Garnishee orders during the festive season

Got a garnishee? You’ve been overpaying, says Wendy

Friday the 13th of December was anything but unlucky for the more than a million South Africans whose take-home is reduced every month because of garnishee orders. What a Western Cape judge had to say on that day will bring massive financial relief, says Wendy Knowler.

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Garnishee orders, or “garnishees” as most people refer to them as - incorrectly, because the legal term is an emoluments attachment order - have a long, and highly controversial history in this country.

It’s been a very easy way for credit providers and their collectors to get their money out of debtors, with massive costs, interest and legal fees added.

That’s because a “garnishee order” is an order issued by a firm of attorneys to a company’s HR department, ordering them to deduct a certain amount every month from X employee’s salary and pay it over to them in settlement of a debt to a credit provider of some kind - very often a company providing micro loans to the poorest of the poor who have nowhere else to go when they need to borrow money.

So the debtor does not have an option not to pay.

The money lenders and their collectors  have been relying on a self-serving interpretation of the National Credit Act (NCA), to burden debtors with crippling collection costs.

Acting judge Bryan Hack put an end to that in the Western Cape High Court on Friday, with a declaratory order effectively limiting a consumer’s total debt repayment to double the original debt.

So from now on, if you default on your debt repayments, owing R5,000, for example, the most you will ever have to repay, with interest and costs, is R10,000.

That’s huge, because up to now, the industry has interpreted Section 103(b) of the NCA as meaning that once there’s been a judgment iro a debt, it became a whole new debt agreement; a “judgment debt”.

And they felt entitled to double the pre-judgment debt amount again, meaning the person could end up paying R20,000 - four times the original debt.

Among the respondents in the case - brought by Summit Financial Partners and the Stellenbosch University Law Clinic - was Bayport Financial Services, money lender and the biggest user of “garnishees” on the public service payroll.

There were nine applicants in the case, and their stories are typical of garnishee exploitation:  one borrowed R5,600, has paid R13,000 and still owes R13,300, and another borrowed R16,000, has paid R19,700 and still owes R13,800.

The judge was scathing about the way the industry has been exploiting debtors.

“Creditor providers have no incentive to look after consumers or, to be more direct, not to exploit consumers,” he said. “Because they can utilise their resources to pursue consumers who default with a degree of impunity, knowing that they will ultimately, even if it takes a considerable time, recover all that is owed to them, including their very substantial legal costs incurred.

“They are running up costs with what appears to be no concern for the consumer.”

Here’s what the judge ordered:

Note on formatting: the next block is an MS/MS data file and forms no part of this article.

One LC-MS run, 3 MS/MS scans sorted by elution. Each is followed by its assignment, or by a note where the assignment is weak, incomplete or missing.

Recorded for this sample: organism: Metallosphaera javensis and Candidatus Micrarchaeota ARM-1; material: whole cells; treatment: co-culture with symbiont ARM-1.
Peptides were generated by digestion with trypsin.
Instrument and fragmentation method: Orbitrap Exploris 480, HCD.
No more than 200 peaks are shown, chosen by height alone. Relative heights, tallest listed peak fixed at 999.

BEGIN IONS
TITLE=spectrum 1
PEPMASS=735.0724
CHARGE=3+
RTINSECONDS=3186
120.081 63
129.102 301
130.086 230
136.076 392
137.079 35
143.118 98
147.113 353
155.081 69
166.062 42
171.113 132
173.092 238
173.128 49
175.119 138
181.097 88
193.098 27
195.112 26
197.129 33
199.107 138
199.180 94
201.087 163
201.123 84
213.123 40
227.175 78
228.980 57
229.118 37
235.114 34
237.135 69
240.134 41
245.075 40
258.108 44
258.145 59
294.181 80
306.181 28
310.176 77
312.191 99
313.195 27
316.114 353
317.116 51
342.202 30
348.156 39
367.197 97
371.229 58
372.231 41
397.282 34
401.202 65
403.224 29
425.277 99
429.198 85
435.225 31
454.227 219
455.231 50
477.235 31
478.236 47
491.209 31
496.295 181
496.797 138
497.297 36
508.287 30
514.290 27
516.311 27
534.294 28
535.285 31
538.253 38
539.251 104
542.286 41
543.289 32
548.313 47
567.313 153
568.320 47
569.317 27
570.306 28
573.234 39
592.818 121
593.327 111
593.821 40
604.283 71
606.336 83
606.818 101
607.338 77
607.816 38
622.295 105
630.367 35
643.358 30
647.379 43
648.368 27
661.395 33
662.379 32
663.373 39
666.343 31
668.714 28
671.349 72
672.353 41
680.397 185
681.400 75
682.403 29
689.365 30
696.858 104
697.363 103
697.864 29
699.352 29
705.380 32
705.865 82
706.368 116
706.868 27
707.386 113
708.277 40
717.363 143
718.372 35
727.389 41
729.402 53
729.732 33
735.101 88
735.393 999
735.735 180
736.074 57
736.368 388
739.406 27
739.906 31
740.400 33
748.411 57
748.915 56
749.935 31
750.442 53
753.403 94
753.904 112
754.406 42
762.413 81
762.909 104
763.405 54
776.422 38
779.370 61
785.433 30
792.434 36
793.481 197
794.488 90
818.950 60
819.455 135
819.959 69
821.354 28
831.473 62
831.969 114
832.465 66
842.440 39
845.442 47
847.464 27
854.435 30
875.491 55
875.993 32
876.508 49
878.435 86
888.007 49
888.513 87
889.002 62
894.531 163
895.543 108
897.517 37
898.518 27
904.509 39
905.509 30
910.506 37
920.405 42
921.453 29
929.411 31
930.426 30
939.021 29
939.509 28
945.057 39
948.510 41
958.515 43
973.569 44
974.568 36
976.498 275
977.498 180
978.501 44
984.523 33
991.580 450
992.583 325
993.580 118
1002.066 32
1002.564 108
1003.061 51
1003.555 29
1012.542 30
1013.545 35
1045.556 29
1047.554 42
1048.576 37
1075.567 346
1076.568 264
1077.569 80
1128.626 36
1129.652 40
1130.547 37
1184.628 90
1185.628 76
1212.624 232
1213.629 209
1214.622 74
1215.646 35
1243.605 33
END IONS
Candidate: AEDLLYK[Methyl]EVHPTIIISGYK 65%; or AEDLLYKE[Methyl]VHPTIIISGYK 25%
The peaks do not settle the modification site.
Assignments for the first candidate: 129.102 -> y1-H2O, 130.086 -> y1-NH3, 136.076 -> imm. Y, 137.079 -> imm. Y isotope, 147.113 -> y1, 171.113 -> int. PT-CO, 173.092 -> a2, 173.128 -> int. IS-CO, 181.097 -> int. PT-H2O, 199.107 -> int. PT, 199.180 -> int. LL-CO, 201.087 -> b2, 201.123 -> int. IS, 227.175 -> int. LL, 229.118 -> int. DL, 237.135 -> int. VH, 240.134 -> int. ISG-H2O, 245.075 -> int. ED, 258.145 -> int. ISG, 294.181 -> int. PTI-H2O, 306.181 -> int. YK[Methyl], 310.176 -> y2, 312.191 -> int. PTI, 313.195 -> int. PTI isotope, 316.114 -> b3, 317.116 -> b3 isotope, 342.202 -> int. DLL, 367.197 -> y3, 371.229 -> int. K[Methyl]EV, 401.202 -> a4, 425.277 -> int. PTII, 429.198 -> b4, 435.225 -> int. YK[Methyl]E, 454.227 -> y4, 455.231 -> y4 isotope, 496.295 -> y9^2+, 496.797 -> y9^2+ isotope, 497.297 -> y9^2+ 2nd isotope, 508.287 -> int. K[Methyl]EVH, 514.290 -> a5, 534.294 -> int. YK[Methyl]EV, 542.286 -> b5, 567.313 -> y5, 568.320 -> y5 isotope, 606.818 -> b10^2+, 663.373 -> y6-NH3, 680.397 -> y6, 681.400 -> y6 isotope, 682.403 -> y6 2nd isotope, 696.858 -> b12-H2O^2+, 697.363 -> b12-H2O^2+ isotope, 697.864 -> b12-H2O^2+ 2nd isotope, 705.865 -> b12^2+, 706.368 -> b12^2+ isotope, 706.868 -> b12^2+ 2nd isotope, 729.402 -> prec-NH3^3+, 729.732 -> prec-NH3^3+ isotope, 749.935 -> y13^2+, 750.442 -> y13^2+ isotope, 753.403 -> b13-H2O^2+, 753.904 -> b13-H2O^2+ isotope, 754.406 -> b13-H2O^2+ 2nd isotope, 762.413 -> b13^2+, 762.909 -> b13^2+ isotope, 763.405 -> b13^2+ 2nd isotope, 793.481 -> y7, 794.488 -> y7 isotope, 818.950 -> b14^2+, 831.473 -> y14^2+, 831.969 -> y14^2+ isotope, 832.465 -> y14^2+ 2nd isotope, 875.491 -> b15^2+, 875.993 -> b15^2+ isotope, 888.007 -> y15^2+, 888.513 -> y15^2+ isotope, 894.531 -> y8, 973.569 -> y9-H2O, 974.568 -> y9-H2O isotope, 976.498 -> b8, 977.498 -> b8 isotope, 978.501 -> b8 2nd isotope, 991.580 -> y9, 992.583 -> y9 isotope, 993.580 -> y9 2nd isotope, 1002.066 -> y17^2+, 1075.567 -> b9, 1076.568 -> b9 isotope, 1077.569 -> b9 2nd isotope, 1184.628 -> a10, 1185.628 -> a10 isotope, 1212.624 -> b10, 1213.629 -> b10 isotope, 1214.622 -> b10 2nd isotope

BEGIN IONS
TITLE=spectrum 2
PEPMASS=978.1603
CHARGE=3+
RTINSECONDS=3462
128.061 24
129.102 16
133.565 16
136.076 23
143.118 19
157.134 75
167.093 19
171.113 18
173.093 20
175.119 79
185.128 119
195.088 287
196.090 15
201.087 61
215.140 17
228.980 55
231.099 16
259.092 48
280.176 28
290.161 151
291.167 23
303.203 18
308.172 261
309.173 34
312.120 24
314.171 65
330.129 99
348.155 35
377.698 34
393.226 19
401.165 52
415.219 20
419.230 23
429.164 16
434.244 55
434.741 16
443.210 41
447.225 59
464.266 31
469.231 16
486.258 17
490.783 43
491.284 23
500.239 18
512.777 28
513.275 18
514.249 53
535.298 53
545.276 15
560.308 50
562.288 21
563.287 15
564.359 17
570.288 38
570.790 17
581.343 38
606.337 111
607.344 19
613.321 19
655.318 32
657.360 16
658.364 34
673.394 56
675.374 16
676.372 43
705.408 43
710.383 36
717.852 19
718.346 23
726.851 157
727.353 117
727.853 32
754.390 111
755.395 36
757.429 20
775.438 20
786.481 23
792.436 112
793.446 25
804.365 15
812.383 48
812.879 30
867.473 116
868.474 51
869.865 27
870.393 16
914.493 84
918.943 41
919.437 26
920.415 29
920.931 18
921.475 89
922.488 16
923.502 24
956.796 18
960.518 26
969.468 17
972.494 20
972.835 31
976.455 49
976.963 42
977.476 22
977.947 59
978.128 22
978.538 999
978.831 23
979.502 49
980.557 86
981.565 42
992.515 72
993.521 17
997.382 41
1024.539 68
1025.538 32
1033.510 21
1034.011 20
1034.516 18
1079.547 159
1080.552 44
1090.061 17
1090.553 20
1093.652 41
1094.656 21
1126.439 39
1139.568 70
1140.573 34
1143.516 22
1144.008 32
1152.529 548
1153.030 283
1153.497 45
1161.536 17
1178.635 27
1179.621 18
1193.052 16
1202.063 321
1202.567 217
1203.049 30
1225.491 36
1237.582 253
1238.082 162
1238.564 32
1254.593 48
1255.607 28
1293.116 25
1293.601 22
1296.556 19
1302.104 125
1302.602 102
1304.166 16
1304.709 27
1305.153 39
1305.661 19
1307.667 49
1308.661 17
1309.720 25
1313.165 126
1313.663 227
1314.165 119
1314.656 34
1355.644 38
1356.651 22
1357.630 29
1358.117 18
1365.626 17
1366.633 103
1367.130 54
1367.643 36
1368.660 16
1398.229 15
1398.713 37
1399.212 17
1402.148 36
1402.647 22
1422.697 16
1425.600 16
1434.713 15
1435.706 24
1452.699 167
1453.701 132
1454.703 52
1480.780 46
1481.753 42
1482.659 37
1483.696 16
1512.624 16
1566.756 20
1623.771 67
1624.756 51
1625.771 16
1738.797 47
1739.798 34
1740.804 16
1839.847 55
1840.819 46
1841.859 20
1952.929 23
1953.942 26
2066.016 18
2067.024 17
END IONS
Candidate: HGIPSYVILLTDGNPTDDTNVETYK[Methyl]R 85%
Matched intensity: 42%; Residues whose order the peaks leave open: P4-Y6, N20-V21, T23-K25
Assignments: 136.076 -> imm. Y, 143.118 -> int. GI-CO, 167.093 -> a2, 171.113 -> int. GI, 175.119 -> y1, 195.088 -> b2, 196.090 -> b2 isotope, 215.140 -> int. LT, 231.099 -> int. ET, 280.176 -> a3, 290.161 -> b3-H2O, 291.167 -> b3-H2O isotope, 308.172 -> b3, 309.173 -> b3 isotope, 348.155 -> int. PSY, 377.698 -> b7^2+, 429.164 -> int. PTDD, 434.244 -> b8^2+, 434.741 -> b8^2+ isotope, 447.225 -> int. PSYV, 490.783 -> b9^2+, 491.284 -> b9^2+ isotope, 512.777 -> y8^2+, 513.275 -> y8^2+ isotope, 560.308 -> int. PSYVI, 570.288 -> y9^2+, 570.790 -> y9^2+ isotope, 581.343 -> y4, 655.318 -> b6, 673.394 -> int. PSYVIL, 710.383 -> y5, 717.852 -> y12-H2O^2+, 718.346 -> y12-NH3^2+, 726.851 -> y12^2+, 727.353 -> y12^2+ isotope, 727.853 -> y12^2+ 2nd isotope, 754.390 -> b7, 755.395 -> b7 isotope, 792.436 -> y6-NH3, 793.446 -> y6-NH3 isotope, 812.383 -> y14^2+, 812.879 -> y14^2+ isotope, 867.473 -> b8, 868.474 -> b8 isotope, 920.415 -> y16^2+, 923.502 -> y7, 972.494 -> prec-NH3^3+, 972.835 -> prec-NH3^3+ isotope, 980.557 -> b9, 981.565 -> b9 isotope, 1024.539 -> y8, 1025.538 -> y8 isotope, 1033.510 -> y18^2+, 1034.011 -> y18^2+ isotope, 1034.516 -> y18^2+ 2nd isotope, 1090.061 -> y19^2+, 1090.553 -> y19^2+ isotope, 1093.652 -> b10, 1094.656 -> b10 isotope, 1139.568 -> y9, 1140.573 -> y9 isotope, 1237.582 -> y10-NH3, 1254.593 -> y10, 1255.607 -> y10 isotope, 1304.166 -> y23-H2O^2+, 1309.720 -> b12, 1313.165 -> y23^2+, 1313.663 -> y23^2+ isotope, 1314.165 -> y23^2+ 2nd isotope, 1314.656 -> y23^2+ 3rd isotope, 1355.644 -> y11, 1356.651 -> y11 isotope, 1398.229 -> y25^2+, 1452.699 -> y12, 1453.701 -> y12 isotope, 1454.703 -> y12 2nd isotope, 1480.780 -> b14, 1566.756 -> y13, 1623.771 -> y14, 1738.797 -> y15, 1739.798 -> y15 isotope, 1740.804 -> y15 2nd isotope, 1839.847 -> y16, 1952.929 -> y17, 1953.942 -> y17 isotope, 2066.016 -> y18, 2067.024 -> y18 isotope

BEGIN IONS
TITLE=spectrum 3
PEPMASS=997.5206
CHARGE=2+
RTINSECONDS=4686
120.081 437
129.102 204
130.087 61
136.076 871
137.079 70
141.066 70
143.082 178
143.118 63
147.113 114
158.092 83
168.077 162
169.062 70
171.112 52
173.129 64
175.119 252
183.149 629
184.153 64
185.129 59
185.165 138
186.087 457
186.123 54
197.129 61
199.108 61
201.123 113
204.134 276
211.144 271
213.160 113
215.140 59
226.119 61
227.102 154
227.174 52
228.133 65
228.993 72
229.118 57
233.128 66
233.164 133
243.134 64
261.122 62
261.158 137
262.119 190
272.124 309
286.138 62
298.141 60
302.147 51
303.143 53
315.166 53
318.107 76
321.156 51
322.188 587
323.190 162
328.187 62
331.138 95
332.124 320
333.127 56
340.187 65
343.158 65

*Collection costs, as defined in the NCA, include legal fees, regardless of whether they are charged before, during or after litigation;

*The limitation that interest, fees and collection costs cannot exceed the balance of the debt must apply at all times, regardless of whether a judgment had been granted; and

*Legal fees may not be claimed until these had been agreed upon or taxed.

Now that last bit on its own is powerful, says Summit Financial Partners CEO Clark Gardner.

“It’s an easy win for consumers  - debtors should tell their HR departments stop paying and tell the collector to prove that their legal fees have been taxed. They can do that by means of a court document - a bill of costs.

“But their fees haven’t been taxed so they can’t charge those legal fees. And it’s too expensive for them to go back to court and get those fees taxed.

“Collectors have ridden the band wagon - it’s been a case of the rich  stealing from the poor. And those days are over, Gardner said.

Gardner puts the number of people with “garnishees” on their salaries or wages at 1,3 million.  And he predicts that a year from now that number will be down to just 300 000.

“That’s because the cost of recovering those mostly small debts will be far too great without them being able to load the debt with all those legal fees,” he says.

So those who are paying garnishees should work out what they owed when they defaulted, and double that amount. Anything more than that which they have paid via garnishee - and remember that’s capital, interest, collections costs and legal fees, the lot - they are owed as a refund. Gardner advises those people to ask their HR departments to ask the attorney firm which got the garnishee order to do the refund.

He’s worked out that on average, garnishee payers will score R5000 in savings or refunds, potentially releasing more than R4 billion into the consumer economy.

“This could put an end to years of hardship,” he told me. “I estimate that at least R2billion will be refunded to affected consumers in the next six months.

So, happy Christmas to those affected, and please let me know how you go with getting that relief.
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